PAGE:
IBM Research – Distributed and Fault Tolerant Computing – Current Seminars at Watson
Matt Welsh, Harvard University Title: Market-Based Programming Paradigms for Sensor Networks Date: 10/20/2004 Time: 2:00 -3:30 PM Location: Hawthorne 1S-F40 Host: Fred Douglis
Sensor networks present a novel programming challenge: that of achieving robust global behavior despite limited resources, varying node locations and capabilities, and changing network conditions. Current programming models typically require that global behavior be specified in terms of the low-level actions of individual nodes. This approach makes it extremely difficult to tune the operation of the sensor network as a whole.Ideally, sensor nodes should self-schedule to determine the set of operations that maximizes that node’s contribution to the network-wide task. In this talk, we present market-based macroprogramming (MBM), a new approach for achieving efficient resource allocation in sensor networks. Rather than programming individual sensor nodes, MBM defines a virtual market in which nodes sell goods (such as sensor readings or data aggregates) in response to prices that are established by the programmer. Nodes take actions to maximize their profit, subject to energy budget constraints. The behavior of the network is determined by adjusting the price vectors for each good, rather than by directly specifying local node programs. Nodes individually specialize their operation in response to feedback from payments. Market-based macroprogramming provides a useful set of primitives for controlling the aggregate behavior of sensor networks despite variance of individual nodes. We present the MBM paradigm and a sensor network vehicle tracking application based on this design, as well as a number of experiments demonstrating that MBM allows nodes to operate efficiently under limited energy budgets, while adapting to changing network conditions. This project is in collaboration with Geoff Mainland and David Parkes.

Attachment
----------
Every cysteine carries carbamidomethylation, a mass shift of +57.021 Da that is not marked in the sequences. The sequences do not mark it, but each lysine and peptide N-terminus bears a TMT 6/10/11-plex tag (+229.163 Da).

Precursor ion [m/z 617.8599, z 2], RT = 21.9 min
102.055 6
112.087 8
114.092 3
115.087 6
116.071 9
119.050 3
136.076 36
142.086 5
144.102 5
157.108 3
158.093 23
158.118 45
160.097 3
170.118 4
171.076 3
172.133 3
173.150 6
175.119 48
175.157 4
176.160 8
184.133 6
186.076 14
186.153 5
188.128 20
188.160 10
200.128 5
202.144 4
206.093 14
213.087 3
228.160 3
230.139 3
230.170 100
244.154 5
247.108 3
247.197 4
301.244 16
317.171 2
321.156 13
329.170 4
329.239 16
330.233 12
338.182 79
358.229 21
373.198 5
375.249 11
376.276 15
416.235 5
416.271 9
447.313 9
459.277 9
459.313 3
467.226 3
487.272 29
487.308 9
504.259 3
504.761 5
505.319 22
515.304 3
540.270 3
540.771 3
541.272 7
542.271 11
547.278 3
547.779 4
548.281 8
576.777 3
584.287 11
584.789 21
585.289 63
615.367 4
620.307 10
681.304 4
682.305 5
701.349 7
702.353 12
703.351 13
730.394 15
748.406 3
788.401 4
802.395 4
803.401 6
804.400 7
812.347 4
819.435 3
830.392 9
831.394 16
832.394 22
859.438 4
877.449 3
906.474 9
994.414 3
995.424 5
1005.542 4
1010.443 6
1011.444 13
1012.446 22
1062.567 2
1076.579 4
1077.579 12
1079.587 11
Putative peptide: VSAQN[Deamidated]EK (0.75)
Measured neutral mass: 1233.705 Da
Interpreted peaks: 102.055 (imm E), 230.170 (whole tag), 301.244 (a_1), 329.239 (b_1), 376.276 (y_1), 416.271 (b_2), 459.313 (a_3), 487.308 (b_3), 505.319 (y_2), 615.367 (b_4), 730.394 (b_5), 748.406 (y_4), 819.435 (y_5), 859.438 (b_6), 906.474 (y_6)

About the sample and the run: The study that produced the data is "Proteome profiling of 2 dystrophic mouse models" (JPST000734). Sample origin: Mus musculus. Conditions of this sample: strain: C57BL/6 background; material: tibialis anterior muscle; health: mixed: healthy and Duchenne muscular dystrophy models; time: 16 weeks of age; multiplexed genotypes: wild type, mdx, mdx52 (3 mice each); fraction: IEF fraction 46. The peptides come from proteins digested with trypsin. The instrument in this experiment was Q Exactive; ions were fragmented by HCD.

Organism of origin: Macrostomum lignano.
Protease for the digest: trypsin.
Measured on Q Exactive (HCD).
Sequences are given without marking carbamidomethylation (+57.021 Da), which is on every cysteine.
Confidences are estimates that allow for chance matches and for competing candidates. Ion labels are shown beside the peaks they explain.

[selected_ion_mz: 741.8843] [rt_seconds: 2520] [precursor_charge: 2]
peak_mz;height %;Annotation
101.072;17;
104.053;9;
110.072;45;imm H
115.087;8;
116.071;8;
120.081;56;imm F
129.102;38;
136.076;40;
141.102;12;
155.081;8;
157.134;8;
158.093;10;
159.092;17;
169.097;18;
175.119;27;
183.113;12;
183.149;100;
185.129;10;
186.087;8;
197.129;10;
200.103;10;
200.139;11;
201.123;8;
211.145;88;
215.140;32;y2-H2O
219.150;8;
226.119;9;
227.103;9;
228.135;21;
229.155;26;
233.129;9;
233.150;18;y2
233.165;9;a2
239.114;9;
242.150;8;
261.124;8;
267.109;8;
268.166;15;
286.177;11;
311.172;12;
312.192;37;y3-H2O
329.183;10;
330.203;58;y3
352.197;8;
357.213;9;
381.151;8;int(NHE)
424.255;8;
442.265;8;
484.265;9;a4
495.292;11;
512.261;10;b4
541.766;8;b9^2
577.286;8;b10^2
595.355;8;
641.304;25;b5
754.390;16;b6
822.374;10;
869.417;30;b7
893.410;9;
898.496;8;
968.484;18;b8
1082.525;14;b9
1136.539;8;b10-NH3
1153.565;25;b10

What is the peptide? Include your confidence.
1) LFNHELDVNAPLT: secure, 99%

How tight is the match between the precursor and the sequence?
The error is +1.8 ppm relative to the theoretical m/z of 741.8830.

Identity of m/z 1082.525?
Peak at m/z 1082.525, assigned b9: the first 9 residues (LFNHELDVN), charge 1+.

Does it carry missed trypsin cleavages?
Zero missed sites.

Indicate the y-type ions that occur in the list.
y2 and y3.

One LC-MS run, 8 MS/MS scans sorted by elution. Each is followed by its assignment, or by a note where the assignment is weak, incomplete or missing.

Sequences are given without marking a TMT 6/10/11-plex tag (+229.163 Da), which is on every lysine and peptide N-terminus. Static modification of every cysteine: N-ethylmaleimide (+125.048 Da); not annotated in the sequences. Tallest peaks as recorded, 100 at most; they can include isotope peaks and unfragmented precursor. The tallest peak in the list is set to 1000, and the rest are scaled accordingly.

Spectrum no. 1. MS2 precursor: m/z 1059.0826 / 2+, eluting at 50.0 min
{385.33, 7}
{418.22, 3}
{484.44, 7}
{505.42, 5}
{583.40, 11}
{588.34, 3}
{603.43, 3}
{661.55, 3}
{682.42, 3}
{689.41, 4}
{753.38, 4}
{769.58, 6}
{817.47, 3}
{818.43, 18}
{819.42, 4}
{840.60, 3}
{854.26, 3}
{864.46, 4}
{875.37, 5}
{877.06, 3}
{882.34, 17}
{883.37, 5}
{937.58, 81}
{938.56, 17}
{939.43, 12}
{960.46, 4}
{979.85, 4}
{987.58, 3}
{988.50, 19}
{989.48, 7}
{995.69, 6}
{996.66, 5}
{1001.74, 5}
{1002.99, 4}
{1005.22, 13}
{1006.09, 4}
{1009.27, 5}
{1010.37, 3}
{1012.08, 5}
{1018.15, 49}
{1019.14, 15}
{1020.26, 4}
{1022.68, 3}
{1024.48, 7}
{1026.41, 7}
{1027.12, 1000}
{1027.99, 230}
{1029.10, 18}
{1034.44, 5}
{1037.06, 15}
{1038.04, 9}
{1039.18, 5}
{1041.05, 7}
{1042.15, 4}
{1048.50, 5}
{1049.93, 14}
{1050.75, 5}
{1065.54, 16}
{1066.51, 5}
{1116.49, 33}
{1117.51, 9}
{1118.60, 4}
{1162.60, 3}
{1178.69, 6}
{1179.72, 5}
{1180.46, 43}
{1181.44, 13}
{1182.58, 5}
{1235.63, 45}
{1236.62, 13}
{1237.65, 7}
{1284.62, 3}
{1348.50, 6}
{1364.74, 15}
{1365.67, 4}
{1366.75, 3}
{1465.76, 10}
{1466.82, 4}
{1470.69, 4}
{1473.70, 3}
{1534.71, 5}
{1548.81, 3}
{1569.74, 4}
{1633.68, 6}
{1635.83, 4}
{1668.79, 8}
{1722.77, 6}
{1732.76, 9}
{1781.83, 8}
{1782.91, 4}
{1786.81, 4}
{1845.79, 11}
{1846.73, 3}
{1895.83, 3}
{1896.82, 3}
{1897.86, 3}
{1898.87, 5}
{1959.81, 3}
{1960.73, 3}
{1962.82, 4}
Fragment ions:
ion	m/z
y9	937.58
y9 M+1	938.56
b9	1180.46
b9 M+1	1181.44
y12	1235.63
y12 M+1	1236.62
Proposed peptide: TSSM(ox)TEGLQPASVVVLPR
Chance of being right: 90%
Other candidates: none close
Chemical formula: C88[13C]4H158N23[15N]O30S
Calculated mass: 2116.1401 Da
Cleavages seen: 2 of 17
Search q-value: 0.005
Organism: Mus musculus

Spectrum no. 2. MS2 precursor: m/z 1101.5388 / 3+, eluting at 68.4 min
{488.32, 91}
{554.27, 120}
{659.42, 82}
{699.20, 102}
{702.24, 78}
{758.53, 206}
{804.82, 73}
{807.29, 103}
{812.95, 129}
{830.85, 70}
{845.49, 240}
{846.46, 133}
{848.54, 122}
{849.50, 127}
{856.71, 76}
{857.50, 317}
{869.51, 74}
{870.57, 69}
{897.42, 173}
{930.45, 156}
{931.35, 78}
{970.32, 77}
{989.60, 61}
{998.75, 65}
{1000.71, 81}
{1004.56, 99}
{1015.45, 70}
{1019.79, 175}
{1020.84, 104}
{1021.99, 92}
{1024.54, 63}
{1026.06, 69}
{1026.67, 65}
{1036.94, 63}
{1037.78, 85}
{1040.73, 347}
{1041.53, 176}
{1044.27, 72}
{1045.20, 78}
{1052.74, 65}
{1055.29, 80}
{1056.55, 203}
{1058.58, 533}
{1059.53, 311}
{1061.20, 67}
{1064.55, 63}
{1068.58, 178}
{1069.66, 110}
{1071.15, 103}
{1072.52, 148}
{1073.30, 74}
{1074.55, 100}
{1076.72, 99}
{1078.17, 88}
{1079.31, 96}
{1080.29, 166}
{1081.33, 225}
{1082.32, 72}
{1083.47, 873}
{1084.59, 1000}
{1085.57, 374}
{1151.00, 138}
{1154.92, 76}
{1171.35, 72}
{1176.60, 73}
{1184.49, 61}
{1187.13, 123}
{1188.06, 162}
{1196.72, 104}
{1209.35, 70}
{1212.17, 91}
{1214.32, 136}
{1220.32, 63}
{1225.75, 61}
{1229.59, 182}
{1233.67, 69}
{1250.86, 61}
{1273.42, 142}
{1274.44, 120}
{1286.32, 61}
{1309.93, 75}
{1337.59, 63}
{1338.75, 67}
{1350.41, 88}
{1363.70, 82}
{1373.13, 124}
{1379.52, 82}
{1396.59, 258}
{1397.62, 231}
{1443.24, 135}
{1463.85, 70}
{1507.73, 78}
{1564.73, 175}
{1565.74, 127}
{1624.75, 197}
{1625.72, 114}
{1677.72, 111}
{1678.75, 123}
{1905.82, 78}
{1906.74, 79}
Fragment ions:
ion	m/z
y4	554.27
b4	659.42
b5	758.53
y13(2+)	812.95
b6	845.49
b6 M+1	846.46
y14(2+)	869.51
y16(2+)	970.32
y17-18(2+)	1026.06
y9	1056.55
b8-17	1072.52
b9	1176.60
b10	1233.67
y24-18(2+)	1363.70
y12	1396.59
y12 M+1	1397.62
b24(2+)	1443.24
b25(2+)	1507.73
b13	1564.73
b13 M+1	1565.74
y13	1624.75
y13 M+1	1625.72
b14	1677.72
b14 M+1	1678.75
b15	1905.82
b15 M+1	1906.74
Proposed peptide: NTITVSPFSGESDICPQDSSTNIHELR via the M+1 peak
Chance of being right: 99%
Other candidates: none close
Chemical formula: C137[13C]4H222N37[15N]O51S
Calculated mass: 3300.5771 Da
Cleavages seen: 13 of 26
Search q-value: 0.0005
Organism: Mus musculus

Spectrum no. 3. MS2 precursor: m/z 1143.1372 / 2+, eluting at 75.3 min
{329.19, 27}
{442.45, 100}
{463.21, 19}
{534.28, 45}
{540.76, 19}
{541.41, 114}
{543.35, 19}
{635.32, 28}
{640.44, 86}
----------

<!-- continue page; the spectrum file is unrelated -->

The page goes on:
Matt Welsh is an assistant professor of Computer Science at Harvard University. Prior to joining Harvard, he received his Ph.D. from UC Berkeley, and spent one year as a visiting researcher at Intel Research Berkeley. His research interests span many aspects of complex systems, including Internet services, distributed systems, and sensor networks.